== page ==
- In addition to the almost 7,000 low-income youth served by the ARRA Workforce Investment Act Summer Youth Program, ARRA funding has supported work and learning opportunities since this past fall for over 950 youth in 32 cities and towns in the Commonwealth, where low-income youth are especially in need of access to job opportunities.
- The Executive Office of Labor and Workforce Development estimates that a total of $500 million will be paid to Massachusetts claimants from the ARRA-funded $25 per week increase in unemployment benefit payments. Since February 2009, nearly 600,000 individuals have benefited from this increase. The Recovery Act has also extended the qualifying time for the existing federal unemployment insurance extensions allowing over 222,000 individuals to collect federal extended benefits in 2009 and 2010 who would have not otherwise qualified.
ARRA housing grants continue to support investments in our communities, including low-income housing projects, homelessness prevention, community services, and weatherization.
- Since January, several ARRA-funded low-income housing tax credit projects have broken ground. These projects constitute a nearly $18.5 million investment that has already created or retained 99 full-time jobs and will produce 103 housing units. Seven others are currently in construction. As the construction season gets into full swing, I expect this number to grow.
- The ARRA-funded Community Services Block Grant program served 32,000 low-income residents in the last quarter, providing services that include employment and training, literacy and financial literacy classes, and housing assistance.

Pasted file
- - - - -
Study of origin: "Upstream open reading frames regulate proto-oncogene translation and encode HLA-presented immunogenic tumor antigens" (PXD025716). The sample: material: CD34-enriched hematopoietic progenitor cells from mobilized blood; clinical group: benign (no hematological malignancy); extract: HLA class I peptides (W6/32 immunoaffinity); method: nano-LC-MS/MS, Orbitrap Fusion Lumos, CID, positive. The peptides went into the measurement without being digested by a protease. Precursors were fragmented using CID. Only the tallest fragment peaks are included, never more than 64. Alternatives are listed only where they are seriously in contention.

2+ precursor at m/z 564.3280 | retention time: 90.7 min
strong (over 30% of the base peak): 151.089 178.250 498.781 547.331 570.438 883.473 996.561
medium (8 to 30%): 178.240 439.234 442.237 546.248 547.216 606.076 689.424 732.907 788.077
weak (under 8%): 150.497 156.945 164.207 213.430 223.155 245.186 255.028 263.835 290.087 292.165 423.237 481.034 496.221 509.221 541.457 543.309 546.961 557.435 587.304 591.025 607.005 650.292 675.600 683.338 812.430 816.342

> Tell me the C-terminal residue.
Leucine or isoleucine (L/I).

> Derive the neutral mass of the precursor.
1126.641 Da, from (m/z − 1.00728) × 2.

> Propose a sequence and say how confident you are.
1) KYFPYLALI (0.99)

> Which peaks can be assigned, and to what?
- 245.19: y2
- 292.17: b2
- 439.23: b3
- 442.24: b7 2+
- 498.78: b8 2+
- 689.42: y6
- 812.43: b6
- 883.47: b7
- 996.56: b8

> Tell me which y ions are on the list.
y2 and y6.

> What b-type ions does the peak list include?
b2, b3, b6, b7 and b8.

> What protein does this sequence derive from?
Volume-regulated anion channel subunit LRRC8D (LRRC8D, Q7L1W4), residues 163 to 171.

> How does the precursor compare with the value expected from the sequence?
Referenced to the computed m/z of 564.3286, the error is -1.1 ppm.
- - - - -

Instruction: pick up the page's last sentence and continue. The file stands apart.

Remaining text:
- This past quarter also saw the launch of the Homelessness Prevention and Rapid Re-Housing Program. Seventeen non-profit agencies have received funding to help strengthen the state's shelter system. These agencies will focus on preventing people from needing to enter homeless shelters, providing services to re-house those living in shelters, and reducing the number of families sheltered in hotels and motels. So far, with the help of ARRA funds, the number of families in hotels/motels has decreased by 14 percent.
- To date, over 5,600 low-income individuals have received weatherization services through ARRA. Recovery Act funding will weatherize approximately 15,000 homes in addition to the 2,000 per year that have typically been weatherized with state funds. Families receiving weatherization services will save, on average, nearly $600 per year on their heating bills.
Federal stimulus grants are also helping Massachusetts maintain and improve the health and well-being of its residents, particularly the young, elderly, and disabled. Moreover, increases in the Federal Medicaid Assistance Percentage (FMAP), have enabled the state to maintain MassHealth benefits to over 1.2 million recipients. Other health and human services grants include:
- Over 150,000 children in Massachusetts who suffer from asthma will benefit from a new ARRA-funded study. A two-year award to the Department of Public Health from the National Institute of Environmental Health Sciences to support the Reduction in Ethnic/Racial Asthma Disparities in Youth (READY) study will be conducted at two asthma clinics in Boston and Springfield.